Okay, changing direction a little. How do you account for Minnesota State still being ranked? With all due respect, this baffles me. The Mavericks do have winning overall and WCHA records, but they’re 30th in the PWR and they’re 4-2-1 since the start of December. Yes, they have won three in a row but – again, with all due respect – they swept Alabama-Huntsville last weekend for two of those wins. If I’m missing something here, what is it?
Jim: I think for Minnesota State, the Mavericks survived falling from the poll when it was losing. It entered last weekend at No. 19 and won both of its games against Alabama-Huntsville. Thus, you really can’t knock them out this week.
The real question is why didn’t the Mavericks fall out of the poll weeks ago. The four wins against ranked opponents to begin the season placed Minnesota State in the top 10 and it has been a slow descent since. But trust me, voters (I think) understand this team is on thin ice.
I do want to get your take on what was a fantastic World Junior tournament for college hockey. The American team constructed primarily of college players took gold without a single loss. And even though I know, based on last week’s column, that we both hate shootouts to decide championships, the U.S. – and particularly Denver’s Troy Terry – survived the skills competition to take home gold.
This really was a fun tournament to watch top to bottom. I know you were following along. Give me your thoughts.
Paula: As much as I hate shootouts, there wasn’t anything about that tournament that I didn’t love. The competition was so very good this year and any one of those teams that made it to the medal round could have won the gold.
I loved that the U.S. never led in the gold-medal match, and I loved that they won in Canada. That rivalry between the U.S. and Canada on that international stage is as good now as any international rivalry we’ve seen in the past. It’s so much fun.
Troy Terry was amazing, but there were so many outstanding moments from players on the U.S. team. Boston College’s Colin White led the team with seven goals, Boston University’s Jordan Greenway is on his way to becoming a household name, if he isn’t already, and Calgary Flames draftee Tyler Parsons’ performance in net makes me wish the Chesterfield, Mich., native had decided to play for any of the Division I colleges in his home state.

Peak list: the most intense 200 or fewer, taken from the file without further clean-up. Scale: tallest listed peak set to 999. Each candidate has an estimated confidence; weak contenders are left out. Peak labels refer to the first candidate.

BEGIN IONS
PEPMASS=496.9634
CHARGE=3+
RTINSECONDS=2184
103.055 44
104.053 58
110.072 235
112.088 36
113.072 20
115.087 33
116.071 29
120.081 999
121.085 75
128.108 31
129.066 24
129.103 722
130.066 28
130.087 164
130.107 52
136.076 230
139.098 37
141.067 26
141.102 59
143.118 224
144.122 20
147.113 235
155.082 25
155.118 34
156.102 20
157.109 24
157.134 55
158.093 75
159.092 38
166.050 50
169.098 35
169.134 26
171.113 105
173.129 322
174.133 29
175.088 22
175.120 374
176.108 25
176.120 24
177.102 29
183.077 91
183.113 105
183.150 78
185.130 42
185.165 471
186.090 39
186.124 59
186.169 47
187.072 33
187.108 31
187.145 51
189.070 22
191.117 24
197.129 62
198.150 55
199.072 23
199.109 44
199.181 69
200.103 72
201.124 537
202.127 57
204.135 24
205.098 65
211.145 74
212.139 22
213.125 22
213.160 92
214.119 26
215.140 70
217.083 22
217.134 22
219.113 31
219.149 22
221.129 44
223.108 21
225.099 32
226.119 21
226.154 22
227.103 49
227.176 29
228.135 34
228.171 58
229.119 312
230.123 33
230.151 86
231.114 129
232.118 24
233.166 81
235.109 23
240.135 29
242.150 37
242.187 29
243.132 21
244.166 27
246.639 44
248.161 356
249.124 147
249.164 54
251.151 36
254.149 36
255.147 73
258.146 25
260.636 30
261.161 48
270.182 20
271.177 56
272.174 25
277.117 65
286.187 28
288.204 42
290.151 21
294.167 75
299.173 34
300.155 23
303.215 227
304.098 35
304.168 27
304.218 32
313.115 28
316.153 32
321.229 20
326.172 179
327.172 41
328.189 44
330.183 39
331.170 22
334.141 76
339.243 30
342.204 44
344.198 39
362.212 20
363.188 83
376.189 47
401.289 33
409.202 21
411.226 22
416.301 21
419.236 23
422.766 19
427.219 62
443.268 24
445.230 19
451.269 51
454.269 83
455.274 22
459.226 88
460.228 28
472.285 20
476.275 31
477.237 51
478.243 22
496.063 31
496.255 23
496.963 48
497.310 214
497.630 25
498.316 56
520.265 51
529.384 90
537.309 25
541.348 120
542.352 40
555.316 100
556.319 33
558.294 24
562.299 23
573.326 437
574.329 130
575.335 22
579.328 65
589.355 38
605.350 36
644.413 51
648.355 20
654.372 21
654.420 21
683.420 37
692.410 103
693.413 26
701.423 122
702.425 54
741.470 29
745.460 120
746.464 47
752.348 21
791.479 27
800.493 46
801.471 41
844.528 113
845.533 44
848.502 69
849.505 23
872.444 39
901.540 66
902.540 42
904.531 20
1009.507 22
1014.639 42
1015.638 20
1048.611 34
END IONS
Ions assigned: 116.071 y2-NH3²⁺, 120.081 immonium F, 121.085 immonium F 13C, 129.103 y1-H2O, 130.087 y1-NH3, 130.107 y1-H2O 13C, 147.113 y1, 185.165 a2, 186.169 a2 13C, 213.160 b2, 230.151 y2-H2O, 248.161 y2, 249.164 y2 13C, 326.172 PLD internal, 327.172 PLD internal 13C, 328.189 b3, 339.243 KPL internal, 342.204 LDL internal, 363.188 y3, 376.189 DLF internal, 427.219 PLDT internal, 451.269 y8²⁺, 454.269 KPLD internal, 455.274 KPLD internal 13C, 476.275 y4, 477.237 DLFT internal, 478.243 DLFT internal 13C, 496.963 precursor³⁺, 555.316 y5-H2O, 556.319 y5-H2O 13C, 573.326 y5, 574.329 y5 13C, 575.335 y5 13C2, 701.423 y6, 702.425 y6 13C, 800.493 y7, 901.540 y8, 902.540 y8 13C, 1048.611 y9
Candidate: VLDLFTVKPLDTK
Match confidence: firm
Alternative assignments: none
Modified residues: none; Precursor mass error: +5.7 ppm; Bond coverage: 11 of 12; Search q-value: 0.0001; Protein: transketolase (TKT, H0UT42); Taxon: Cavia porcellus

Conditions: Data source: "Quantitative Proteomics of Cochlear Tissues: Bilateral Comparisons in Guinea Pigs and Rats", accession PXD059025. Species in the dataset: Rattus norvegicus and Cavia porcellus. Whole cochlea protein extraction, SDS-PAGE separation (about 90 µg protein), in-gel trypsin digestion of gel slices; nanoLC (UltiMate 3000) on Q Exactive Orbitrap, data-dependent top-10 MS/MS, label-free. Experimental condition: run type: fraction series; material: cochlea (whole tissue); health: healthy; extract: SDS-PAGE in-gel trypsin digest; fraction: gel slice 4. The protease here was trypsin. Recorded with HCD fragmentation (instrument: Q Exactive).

Five kids from Minnesota, five kids from New York State, three from Missouri, three African-American players – I believe the highest number ever on an international team – and, as you said, a squad loaded with collegians, coached by one of the nicest guys in college hockey, Bob Motzko. Not only was this tournament fun to watch as a fan of Team USA, but it was amazing to see it as a measuring stick for the growth of amateur hockey in the U.S.
You’ve Got Mail
“Last year, there was significant conversation about the proposal initiated by the Big Ten to limit the ages of incoming players. I have forgotten the details, but it clearly favored some schools over others. I have heard nothing about that this year. Whatever happened to it?” – Andrew Pond
Jim: If you weren’t paying attention during the Frozen Four last year (and let’s face it, a lot of hockey fans tune out when their team’s season ends), you easily could have missed the fact that, in the 11 hour, the Big Ten withdrew its proposal to limit the age of freshman to 20 years old.
The fact is the way NCAA legislation works it is likely that – despite nearly three-quarters of schools that play NCAA Division I hockey – this legislation could have passed. But I think that the schools that supported it, most notably the Big Ten teams, understood that bullying your way to legislating the sport is dangerous. Hockey has always been a college sport where teams work together (for the most part) and that the annual Coaches’ Convention is generally where discussion on legislation starts. Circumventing the unwritten process, though allowed, wouldn’t have made many friends for the Big Ten. And, in my opinion, that mattered.
Paula: I wasn’t shy about my ire regarding this proposal. It completely favored teams with larger budgets and high-profile programs and it seemed particularly mean-spirited – a term I used at the time – coming from the Big Ten after the formation of B1G hockey shook up college hockey’s landscape and outright killed the CCHA. To suggest that teams with whom these B1G schools had once shared leagues – like Michigan Tech and Ferris State, to take two examples from the state where I live – should be forced to compete only for a pool of players that young was especially tone deaf.
Also, as you mentioned Jim, that it came from a conference that could propose such legislation when other leagues – because of their makeup – could not do so also seemed like a bullying tactic to me.
That it came, too, when the newly formed league with only Big Ten schools was underperforming in embarrassing fashion made it seem all the more churlish in nature.